How Cansu Aytac is fighting against feminicide in Turkey as a fashion designer

vor 3 years

Knitting flowers to protest for women’s rights: Fashion in it’s most meaningful form.

Forget about your grandmother’s knit. Turkish designer Cansu Aytac takes knitting to a whole new level, experimental, and most of all, political. Cansu is a witch from the most delightful sort, not because of her dark hair and flowy dressed but because of a weird attraction she has on people. Inspirational women are always welcome at Fräulein and Cansu Aytac agreed on having a talk with us about the message behind her first collection. With experiences as a design assistant at GmbH, Berlin’s most trailblazing fashion label, and recently graduated with a fashion design degree in knitwear at Central Saint Martins, she decided to use her platform to raise awareness against feminicide in Turkey. Powerful.

What is your background? How did you become a fashion designer?
Cansu Aytac: I come from a Turkish-Kurdish family but I was born and raised in London. I decided to study arts and fashion because it comes from my familial upbringing, in a way. Everyone in my family would always do bits of arts, making Persian rugs or crochet. In a sense, I found escapism through my work as a fashion designer. It helps me get away from the real word, that’s what brought me into fashion really.

What was the aim behind your collection?
During the pandemic I kept following the Turkish news. Feminicide was already an issue before the pandemic, but in this context the number of women being murdered by men was rising. I decided to do something about it, because fashion gives me a platform to say something and I wanted to use this platform to raise awareness on this topic. Especially because it is not so familiar and spoken on. This problem is global and does not only concern Turkey. Women in every country are being murdered by men every day, the numbers do not decrease, which is why I chose to base my collection on this subject. I decided to use 474 pairs of upcycled tights to create my collection – they represented the number of women who were murdered alone in 2019 in Turkey.

How do you feel about your home country?
I think being raised in London and coming from a Turkish background, I sort of grew up in an in-between situation where I have a different concept of life at home and another one outside of home. Being stuck in that parallel world is something, I suppose, I cannot let go. It will always be a part of me, as I was raised with that conception of life. The fact that I was born in the UK does not make me any less Turkish and it is something that influences my work. I have always been surrounded by rugs that my mom made when she was a teenager and all of the arts from her hometown. These objects have influenced me and my work in many ways by their colours and patterns. Because I come from a Kurdish family, there are a lot of symbols attached to them as well, which act like a reference in what I have chosen to do and how I do things. I am proud of my culture. Women in Turkey are very strong, which always motivates me. They make me want to prove myself that I’m just as strong. I do my best to support those women, who have to live with those struggles and for the ones who don’t have the freedom I have.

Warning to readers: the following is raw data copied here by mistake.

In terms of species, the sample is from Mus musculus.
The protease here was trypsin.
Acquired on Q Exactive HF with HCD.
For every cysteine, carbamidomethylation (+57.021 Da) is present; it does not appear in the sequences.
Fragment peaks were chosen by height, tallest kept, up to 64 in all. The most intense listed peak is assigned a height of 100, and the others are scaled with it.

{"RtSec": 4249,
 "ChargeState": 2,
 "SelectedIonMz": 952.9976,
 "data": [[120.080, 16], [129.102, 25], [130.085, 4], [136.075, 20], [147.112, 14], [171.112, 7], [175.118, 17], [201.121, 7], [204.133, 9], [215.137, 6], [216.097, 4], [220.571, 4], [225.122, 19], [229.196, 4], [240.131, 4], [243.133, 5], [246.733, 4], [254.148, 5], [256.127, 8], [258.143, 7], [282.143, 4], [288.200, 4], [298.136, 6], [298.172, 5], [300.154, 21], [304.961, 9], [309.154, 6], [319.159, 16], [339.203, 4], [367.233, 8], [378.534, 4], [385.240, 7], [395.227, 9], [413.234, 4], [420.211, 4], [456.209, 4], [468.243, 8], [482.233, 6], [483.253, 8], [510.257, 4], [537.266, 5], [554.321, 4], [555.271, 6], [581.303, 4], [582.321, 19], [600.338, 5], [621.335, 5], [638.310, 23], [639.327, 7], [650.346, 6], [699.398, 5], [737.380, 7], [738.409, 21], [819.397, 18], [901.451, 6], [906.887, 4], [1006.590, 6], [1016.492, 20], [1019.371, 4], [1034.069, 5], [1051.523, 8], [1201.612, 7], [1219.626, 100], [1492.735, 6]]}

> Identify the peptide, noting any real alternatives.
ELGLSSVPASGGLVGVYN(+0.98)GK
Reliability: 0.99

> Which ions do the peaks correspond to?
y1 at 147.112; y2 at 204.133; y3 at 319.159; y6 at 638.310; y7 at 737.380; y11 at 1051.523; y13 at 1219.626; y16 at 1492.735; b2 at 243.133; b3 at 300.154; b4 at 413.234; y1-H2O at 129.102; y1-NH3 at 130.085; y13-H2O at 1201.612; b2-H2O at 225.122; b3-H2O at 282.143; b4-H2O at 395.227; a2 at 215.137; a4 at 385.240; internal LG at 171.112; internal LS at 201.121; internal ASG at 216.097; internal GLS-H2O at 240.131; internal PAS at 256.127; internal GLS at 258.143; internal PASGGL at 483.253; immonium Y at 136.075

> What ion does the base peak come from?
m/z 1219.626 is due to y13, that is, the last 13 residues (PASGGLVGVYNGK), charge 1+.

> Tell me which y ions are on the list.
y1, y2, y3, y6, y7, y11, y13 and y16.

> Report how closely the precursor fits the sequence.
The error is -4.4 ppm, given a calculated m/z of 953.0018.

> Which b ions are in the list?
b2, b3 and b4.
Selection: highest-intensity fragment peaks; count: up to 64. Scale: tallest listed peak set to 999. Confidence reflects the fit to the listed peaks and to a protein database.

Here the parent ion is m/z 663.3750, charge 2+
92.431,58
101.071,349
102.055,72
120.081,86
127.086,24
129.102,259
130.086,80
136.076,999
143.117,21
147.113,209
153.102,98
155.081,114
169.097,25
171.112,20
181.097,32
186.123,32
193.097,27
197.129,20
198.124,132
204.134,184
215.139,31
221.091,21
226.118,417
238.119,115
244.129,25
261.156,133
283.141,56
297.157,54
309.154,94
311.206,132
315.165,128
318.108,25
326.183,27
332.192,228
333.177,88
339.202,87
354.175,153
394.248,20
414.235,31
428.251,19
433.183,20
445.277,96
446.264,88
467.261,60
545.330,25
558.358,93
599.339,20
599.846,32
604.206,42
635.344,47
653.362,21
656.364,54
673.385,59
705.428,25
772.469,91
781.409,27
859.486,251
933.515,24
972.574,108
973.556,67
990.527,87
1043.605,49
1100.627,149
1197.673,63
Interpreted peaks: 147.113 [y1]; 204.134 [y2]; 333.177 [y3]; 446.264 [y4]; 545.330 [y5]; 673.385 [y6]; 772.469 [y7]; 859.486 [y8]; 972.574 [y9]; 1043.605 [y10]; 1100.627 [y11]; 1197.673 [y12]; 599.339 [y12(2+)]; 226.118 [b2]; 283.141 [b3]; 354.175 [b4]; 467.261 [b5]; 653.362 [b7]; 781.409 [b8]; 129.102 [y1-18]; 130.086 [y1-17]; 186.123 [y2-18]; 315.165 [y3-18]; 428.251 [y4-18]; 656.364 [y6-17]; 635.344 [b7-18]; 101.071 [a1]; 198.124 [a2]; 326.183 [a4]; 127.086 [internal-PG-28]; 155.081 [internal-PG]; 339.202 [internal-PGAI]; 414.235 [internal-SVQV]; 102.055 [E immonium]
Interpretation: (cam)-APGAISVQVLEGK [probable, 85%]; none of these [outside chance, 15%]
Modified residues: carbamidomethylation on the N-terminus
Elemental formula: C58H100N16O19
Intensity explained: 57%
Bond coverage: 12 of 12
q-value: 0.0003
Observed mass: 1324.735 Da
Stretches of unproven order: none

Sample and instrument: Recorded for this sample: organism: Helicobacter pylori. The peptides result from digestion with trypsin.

You are specialised in knitwear. What speciality does knitting bring to your work?
I think working with knitwear can get difficult, as I am not just using flat fabrics. Choosing this pathway has really given me the platform to develop my skills on fabric and fabrication, because as much as I love fashion, I also love textiles. Creating my own textiles is something that I always enjoy doing, along creating textures and combining them with different materials, such as resin. It is something that definitely added to me and that I really enjoy, because I sort of take it like a process. I do not need to plan exactly what I am doing. I just do it and explore what I can add to it. Working with flat fabrics restricts. I want to explore the material itself and take it to another level which is more personal to me. You can have a pattern and make a garment out of any fabrics whereas if you explore the material then it becomes more experimental from top to bottom and very unique.

How would you describe your style as a designer?
I think I have a combination of styles. I like to portray myself as strong, but I am quite soft inside. This comes across more in my designs than it does with me. Combining soft fabrics and flowers with resin really shows the person I am. My style is very experimental but shows my true character in a way. I would say I’m quite romantic but not in a naive way. I really enjoy using models to showcase my work and who are really subtle and soft, otherwise it would take away from the fragile side of my work and will take it somewhere else.

What is next for you?
I think I definitely want to gain more experience in the industry. I would love to work for companies to gain more skills or to be taught technical skills, ideally in a place like Savile Row. Later on, I consider going my own way with the skills that I gained from those experiences. Being a knitter, I didn’t study pattern cutting in detail as a menswear and womenswear student, but I would really like to combine this aspect of fashion-making with the skills that I already have. My ultimate long term dream would be to open a fashion school in Turkey. I think educating is a very fulfilling job by giving back the knowledges I had the opportunity to gain. That is very important to me.

Text by Marien Brandon
All imagery by Cansu Aytac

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